HTC One A9 – Camera
Cameras have proved problematic for HTC of late. The One M9’s unit fell well below expectations, so there’s a great deal riding on camera featured in the One A9. On paper it has everything it needs to succeed, including RAW support, which it does to a degree,. However, it still falls short of the standards set by the leading brands.
The basic setup sounds promising. You get a 13-megapixel back-illuminated, or BSI, sensor with an f/2.0 aperture lens. It also includes optical image stabilisation, to help shooting in low light.
The A9 rarely has problems in good light and produces some nicely exposed shots
Macros and portraits benefit from punchy colours and plenty of detail
In most situations it’s a fine camera. It captures plenty of detail and its native dynamic range is decent, although not outstanding. It’s fast to focus and quick between shots, too. In these respects, it’s everything a modern smartphone camera ought to be.
Below: Two shots taken with HDR using different exposure points
There are issues, however. For whatever reason the HDR mode seems strangely subdued. I struggled to achieve good results, producing shots that were barely distinguishable from non-HDR ones. It also lacks auto HDR, a common and particularly useful feature of top-end phones.
This flower ought to be a deep red but it appears lighter with flecks of magenta
The camera can’t cope with this bright red flower at all, so the detail is totally destroyed
Colour accuracy is best described as so-so. The One A9 seems to struggle with strong red colours, which can be seen in the images of red roses. In places, they look magenta and the colours are sometimes totally blown out.
Some low-light shots look great
This shot is usable, but the sky appears very noisy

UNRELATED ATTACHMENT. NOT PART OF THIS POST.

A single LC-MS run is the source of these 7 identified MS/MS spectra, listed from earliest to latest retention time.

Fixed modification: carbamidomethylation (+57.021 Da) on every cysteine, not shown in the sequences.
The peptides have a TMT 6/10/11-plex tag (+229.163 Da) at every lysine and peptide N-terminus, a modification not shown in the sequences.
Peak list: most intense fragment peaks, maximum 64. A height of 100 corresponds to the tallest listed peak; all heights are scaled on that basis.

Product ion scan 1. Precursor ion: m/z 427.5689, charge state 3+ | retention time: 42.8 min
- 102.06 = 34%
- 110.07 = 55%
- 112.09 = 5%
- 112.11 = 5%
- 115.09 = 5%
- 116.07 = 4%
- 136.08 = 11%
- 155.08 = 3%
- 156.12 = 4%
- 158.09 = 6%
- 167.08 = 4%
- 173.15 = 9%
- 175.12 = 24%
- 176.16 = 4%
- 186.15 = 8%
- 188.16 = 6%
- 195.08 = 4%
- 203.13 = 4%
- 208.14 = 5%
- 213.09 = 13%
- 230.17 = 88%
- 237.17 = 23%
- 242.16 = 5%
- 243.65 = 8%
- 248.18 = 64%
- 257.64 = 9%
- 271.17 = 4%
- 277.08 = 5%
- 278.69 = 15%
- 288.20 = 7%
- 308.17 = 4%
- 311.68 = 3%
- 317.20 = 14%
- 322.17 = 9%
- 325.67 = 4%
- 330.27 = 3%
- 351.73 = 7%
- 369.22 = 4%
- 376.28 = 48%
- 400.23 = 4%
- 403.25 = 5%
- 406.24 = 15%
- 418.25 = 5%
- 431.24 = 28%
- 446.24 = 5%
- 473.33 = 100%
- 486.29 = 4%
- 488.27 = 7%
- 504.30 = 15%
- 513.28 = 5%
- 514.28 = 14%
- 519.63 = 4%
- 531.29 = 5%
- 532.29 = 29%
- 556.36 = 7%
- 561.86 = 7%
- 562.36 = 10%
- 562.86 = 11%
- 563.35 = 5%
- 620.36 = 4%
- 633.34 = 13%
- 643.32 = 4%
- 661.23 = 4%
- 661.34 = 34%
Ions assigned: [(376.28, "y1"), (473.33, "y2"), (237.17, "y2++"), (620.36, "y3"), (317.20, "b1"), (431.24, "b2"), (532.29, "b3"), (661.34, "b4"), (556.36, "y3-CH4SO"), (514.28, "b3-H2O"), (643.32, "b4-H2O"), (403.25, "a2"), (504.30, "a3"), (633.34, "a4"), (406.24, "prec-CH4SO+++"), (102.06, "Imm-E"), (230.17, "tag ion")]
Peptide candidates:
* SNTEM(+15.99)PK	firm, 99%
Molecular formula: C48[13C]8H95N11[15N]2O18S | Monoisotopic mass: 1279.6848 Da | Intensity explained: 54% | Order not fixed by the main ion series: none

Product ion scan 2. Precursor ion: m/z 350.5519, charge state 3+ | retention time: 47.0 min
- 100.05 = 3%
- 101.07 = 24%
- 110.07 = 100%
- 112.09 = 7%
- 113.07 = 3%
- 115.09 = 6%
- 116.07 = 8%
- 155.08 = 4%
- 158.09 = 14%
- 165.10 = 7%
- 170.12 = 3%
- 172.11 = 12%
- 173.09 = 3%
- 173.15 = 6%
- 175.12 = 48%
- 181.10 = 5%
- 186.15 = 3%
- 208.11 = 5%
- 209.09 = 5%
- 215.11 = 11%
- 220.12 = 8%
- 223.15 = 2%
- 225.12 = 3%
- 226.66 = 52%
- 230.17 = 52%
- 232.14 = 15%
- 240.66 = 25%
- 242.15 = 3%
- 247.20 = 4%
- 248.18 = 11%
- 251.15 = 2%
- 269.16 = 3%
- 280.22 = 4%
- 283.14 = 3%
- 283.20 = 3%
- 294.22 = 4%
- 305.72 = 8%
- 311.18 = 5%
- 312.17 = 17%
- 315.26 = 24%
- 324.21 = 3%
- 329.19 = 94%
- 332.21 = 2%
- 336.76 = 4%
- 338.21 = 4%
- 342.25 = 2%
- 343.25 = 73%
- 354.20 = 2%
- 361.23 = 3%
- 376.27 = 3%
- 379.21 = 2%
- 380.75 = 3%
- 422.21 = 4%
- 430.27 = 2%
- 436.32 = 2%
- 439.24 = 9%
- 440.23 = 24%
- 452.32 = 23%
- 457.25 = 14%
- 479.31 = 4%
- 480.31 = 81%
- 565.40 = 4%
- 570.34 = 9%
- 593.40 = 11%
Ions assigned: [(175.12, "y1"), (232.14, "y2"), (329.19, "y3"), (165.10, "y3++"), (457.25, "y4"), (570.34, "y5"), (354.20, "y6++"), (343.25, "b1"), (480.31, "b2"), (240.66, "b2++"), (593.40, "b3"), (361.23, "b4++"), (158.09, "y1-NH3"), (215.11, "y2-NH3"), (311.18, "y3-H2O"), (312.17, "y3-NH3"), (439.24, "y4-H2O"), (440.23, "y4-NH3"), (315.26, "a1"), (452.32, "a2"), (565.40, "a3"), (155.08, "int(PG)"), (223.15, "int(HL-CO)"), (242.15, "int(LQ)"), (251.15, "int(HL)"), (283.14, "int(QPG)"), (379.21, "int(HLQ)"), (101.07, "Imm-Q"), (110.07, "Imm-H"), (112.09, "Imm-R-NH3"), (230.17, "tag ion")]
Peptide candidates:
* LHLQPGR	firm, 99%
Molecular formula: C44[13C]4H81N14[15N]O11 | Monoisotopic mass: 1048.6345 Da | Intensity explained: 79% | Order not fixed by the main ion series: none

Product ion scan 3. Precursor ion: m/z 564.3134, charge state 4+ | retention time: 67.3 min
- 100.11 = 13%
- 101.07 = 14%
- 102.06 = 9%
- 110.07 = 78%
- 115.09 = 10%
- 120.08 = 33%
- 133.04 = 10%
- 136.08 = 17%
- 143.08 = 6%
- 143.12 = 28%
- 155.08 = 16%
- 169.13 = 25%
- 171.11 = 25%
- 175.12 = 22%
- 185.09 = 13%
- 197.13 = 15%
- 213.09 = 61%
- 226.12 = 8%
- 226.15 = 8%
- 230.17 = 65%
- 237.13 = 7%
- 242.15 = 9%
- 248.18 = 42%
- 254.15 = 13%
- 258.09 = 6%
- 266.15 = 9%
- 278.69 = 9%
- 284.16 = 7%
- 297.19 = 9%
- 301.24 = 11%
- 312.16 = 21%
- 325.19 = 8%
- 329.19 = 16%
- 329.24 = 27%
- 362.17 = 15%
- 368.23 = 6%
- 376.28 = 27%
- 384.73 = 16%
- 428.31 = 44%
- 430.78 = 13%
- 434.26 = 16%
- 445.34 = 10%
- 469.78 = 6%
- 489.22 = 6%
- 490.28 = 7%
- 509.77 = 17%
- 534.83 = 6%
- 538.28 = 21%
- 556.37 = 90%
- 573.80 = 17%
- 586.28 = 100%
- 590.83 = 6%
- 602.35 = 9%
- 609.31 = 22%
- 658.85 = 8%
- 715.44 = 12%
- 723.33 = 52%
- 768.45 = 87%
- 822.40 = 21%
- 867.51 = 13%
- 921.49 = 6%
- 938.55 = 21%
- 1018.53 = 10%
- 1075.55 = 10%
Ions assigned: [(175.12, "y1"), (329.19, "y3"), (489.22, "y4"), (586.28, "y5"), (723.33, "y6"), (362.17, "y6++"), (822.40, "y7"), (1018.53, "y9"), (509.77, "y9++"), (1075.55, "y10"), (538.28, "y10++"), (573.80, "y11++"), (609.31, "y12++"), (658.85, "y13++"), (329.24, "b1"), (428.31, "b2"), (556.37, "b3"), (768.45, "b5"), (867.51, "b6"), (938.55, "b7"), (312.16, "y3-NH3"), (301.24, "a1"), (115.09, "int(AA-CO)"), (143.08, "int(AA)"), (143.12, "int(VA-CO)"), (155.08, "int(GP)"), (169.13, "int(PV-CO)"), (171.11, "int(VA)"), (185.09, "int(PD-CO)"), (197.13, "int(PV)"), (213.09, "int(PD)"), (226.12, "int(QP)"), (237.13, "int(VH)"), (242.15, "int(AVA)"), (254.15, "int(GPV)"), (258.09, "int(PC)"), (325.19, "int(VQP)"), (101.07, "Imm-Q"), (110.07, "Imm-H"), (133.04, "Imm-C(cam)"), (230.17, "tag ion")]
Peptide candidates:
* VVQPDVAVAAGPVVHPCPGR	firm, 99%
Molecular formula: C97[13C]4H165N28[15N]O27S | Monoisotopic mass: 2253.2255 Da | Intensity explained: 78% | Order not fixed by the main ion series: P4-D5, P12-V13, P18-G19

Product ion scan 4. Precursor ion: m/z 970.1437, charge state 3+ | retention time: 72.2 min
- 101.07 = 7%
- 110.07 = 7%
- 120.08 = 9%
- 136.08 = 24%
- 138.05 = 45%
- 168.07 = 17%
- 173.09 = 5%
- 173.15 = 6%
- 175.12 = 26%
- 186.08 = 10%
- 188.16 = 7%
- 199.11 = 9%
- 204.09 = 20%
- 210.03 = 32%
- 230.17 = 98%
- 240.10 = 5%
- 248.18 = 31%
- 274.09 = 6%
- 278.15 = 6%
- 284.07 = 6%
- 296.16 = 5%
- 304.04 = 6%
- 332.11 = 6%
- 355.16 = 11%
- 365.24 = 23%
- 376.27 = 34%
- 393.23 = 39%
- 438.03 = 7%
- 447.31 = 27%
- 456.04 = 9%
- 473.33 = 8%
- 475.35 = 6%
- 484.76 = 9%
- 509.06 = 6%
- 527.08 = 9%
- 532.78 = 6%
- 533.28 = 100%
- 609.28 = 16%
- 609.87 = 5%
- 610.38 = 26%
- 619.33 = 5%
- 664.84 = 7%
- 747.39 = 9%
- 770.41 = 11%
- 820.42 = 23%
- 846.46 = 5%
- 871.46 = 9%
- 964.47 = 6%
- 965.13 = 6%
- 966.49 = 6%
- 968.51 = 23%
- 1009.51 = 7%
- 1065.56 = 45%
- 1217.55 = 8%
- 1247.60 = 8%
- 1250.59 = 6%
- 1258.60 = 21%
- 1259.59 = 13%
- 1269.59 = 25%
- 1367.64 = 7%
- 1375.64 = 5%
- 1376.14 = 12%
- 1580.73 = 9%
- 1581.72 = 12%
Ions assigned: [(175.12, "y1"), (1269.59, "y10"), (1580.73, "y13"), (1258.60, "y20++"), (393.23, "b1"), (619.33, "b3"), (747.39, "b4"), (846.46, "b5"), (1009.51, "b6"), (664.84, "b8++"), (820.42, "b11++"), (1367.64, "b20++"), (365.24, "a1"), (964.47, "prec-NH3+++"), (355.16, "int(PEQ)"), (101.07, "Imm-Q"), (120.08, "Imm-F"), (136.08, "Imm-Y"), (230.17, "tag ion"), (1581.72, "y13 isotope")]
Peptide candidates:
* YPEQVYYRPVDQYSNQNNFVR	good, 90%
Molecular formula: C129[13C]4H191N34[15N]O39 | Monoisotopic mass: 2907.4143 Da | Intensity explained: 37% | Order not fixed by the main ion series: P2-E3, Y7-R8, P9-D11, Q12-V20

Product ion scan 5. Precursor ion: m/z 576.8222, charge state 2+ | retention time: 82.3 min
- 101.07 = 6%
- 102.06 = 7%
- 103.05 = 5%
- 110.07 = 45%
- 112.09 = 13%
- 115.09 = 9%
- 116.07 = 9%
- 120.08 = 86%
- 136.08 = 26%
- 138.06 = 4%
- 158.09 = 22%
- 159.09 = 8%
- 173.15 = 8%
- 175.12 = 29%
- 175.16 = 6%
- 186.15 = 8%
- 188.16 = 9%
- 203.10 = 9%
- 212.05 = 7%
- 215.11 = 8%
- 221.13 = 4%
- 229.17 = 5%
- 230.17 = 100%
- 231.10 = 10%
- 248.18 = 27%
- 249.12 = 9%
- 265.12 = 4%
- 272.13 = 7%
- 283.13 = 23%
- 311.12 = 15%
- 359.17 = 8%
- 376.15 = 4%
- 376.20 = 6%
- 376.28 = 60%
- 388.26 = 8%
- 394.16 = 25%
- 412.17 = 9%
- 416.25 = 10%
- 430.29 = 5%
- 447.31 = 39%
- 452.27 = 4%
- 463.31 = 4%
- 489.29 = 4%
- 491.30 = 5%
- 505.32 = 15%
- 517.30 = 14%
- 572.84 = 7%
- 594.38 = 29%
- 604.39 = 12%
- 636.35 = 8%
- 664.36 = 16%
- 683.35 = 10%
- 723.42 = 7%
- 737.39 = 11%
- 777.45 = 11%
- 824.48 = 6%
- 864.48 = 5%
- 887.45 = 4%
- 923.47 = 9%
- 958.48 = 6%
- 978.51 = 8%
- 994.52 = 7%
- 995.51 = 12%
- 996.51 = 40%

Bright street lights cause serious issues with lens flair
Low light ought to be a strength given the camera’s specs, and the One A9 does produce slightly brighter shots than the iPhone 6S in the same conditions. However, this often comes at the cost of obvious and distracting noise.
The lens also suffers significantly from flair, where bright lights distort. This is annoying if you’re shooting at night, for example, since bright street lamps can ruin practically all of your shots.
Such niggling issues would be tolerable on a genuinely mid-range phone, but the One A9 isn’t priced like a mid-range phone. Remember: you can buy a Galaxy S6 for less SIM-free in the UK and get similar deals on contract.
The front-facing camera is better, though. It seems to work well in low light, so you can get a decent shot in most situations. It’s just a shame that the main camera is so hit and miss.
How we test phones
We test every mobile phone we review thoroughly. We use industry standard tests to compare features properly and we use the phone as our main device over the review period. We’ll always tell you what we find and we never, ever, accept money to review a product.